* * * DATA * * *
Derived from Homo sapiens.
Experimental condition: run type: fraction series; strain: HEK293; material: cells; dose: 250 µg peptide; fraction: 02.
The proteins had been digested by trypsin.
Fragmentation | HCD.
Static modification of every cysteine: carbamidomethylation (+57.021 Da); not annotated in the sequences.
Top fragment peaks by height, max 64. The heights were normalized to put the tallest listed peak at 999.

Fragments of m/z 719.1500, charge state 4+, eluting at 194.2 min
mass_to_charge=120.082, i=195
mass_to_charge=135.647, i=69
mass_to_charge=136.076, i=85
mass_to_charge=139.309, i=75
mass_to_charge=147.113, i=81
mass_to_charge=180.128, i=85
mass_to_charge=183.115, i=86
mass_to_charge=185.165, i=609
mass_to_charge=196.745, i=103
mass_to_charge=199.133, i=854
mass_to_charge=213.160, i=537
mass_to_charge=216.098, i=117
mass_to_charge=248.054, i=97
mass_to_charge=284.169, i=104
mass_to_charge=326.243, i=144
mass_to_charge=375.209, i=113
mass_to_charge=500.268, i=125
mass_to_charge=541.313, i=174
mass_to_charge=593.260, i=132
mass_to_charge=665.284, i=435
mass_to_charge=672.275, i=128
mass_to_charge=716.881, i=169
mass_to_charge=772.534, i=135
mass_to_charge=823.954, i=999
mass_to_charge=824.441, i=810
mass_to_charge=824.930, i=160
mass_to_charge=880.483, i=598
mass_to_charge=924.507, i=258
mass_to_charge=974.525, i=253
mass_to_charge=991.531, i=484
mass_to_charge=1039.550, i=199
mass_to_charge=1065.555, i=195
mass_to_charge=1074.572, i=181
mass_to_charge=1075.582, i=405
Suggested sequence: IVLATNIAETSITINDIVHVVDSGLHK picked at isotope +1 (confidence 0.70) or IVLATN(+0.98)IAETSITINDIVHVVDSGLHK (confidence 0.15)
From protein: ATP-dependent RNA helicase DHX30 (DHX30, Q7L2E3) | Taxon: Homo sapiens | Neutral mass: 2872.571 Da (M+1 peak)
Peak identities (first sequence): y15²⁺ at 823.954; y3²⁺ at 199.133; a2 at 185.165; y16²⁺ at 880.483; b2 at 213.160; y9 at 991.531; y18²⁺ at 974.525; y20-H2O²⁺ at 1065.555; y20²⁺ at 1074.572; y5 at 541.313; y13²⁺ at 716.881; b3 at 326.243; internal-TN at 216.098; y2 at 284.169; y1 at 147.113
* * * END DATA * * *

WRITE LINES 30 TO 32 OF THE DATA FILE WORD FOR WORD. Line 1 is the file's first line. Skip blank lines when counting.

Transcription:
mass_to_charge=772.534, i=135
mass_to_charge=823.954, i=999
mass_to_charge=824.441, i=810